However, I went on a sea safari around the whole reserve. Not long aboard our small speedboats did we pass and circle “bird island”. It is a safe having for nesting sea birds as it is a mangrove island, with a considerable lack of predators that would find on the mainland. At this time of year, it is the start of the breeding season for Brown Pelicans, Neotropic Cormorant and the Magnificent Frigatebird, and all three species were nesting in the trees on this island.
However, the birds were not as safe as they thought as we stumbled across a very large boa constrictor that have swam from the mainland over to the island and was basking in the midday sun. The young birds that will hatch on the island will be easy pickings for this predator.
It wasn’t long before we spotted the dolphins. There are a number of known pods of bottlenose dolphins within the Sian Ka’an reserve. The family group that we stumbled upon consisted of 5 adults with two youngsters (probably twins) in tow. They swam with the boats even as we started to turn away they continued to follow us before diverting off in search of something else to entertain themselves.
Our captains then also caught sight of two adult manatees casually swimming along close to the mangrove shore. These beautiful creatures are declining dramatically from a history of overhunting by humans as well as collisions with boat propellers.
Lastly we saw a number of mature green sea turtles, FINALLY! The size of these things were incredible, only surfacing to breathe and then disappearing back under the waves as quickly as they appeared.
Great Maya Reef
The Great Maya Reef is the 2nd Largest barrier reef in the world, after the Great barrier reef of Australia. The coral is protected here, and rules are enforced with no mercy- NO TOUCHING! So much so, that even if our flippers accidentally touched the coral beneath us, we were politely asked to get out of the water. The fish here were out in full force and have attached only a few photos out of the hundreds that I took.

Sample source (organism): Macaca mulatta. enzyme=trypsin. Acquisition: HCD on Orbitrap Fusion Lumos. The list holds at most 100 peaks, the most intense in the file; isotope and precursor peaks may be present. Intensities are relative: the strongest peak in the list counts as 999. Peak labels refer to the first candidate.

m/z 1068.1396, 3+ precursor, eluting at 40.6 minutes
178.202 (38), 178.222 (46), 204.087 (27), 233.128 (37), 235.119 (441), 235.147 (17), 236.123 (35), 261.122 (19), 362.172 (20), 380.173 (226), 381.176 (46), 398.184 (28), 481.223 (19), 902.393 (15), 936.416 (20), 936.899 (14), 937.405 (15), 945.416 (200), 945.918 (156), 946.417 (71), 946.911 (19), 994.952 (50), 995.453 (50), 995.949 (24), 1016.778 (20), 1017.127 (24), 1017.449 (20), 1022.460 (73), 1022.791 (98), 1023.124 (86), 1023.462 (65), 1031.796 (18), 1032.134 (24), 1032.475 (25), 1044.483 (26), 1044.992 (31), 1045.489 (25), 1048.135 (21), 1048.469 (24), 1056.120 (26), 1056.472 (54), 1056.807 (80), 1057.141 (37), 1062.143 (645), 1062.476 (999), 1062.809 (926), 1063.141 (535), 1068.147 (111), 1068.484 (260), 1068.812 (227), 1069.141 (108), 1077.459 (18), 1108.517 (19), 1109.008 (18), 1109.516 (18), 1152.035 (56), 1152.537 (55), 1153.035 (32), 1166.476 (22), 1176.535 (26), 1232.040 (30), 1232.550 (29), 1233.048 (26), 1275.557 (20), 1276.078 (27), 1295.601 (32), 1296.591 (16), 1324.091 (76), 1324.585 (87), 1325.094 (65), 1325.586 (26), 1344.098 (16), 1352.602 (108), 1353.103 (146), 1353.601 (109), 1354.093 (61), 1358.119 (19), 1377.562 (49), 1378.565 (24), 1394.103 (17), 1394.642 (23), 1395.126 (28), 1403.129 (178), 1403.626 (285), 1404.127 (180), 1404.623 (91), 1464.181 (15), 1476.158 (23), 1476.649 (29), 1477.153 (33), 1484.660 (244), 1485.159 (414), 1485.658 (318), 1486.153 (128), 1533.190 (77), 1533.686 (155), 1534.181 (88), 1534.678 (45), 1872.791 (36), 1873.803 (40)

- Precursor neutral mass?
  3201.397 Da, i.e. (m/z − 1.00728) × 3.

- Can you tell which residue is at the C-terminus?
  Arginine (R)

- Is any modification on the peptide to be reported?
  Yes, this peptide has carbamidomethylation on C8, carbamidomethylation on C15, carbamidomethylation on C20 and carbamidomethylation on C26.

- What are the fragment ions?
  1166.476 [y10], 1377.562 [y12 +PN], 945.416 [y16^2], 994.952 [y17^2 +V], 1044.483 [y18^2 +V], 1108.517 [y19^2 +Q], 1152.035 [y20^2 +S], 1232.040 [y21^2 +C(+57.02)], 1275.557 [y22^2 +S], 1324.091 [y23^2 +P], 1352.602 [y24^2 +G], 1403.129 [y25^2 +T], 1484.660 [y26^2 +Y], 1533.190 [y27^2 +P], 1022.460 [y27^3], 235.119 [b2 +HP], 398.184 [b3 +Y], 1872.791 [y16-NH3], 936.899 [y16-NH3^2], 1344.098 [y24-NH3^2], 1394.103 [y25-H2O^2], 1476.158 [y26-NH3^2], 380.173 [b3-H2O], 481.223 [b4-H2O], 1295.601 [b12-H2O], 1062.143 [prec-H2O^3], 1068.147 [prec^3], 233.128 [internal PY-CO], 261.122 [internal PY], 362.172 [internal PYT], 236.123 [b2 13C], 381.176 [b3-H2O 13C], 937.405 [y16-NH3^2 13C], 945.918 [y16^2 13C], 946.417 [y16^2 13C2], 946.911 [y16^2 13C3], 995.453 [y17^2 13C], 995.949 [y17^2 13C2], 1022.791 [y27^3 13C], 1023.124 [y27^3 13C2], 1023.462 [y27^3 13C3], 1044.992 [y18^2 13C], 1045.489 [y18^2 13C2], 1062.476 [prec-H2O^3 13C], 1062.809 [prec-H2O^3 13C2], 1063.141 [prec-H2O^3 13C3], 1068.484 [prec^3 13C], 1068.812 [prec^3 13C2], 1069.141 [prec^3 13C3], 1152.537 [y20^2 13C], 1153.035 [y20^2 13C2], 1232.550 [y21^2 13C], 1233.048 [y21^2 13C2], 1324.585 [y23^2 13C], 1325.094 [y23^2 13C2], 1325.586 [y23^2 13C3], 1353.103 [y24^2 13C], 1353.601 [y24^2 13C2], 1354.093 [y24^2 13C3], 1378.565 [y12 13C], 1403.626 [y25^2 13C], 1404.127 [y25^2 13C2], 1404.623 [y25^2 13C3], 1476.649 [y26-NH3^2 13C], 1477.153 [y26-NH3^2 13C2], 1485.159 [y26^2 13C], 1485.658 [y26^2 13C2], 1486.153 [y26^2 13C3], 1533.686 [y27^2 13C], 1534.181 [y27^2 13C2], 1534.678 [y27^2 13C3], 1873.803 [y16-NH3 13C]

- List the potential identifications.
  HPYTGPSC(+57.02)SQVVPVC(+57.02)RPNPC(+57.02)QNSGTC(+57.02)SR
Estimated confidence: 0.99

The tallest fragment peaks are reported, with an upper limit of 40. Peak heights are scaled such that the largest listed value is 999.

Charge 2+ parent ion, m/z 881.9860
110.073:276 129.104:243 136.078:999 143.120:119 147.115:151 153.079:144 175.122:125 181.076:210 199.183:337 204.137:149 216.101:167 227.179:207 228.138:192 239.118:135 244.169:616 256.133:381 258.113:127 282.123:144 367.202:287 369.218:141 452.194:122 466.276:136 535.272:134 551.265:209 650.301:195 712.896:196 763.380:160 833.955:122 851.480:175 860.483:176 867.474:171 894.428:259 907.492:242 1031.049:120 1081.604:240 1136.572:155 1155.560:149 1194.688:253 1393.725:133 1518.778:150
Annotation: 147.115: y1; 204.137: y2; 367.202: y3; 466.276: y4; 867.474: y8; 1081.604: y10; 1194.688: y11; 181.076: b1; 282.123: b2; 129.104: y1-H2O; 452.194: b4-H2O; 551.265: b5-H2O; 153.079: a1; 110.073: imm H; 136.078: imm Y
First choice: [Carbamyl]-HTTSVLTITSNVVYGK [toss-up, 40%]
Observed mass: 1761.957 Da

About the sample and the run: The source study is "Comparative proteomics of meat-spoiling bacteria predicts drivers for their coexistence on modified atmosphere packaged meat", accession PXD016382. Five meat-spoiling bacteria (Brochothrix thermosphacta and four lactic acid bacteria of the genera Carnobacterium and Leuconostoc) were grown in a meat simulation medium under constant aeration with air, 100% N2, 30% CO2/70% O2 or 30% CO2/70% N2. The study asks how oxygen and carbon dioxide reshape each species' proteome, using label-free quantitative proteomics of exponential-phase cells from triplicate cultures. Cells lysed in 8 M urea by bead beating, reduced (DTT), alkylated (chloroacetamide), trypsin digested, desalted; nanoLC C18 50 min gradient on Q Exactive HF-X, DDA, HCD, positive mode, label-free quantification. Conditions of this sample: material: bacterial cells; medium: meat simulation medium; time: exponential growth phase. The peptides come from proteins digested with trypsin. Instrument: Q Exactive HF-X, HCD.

If you go to Mexico, timing is impeccable. Between the months of May and September, the Caribbean waters of Mexico welcome their seasonal residents. The largest population of the biggest fish in the ocean returns to these warm waters at this time of year- the Whale Shark. If you get a chance to share the ocean with these giants do it without a second thought because I can honestly say it will knock the wind right out of you.
With an average length of 31ft and a mouth around 4.5ft wide, these filter feeders are no threat to humans and will gracefully swim straight passed. Sometimes when diving with whale sharks at this time of year another marine migrater makes an appearance- the manta ray! We were in the right spot at the right time to see 6 adults glide straight under our boat and then disappear in the deep blue waters ahead of us. Interestingly, sometimes manta rays jump 6ft out of the water into the air, reminiscent of the breaching and spinning that dolphins do in front of boats full of tourists.
This was a short, heavily biased blog post about the wildlife I saw on my holiday. However, Mexico has so much to offer it would be difficult for me to include everything! I highly recommend a visit if you get the chance. This was my 3rd time and I still have things to see and do should I make a 4th visit. It is a beautiful country, with captivating history and enchanting wildlife. Viva Mexico!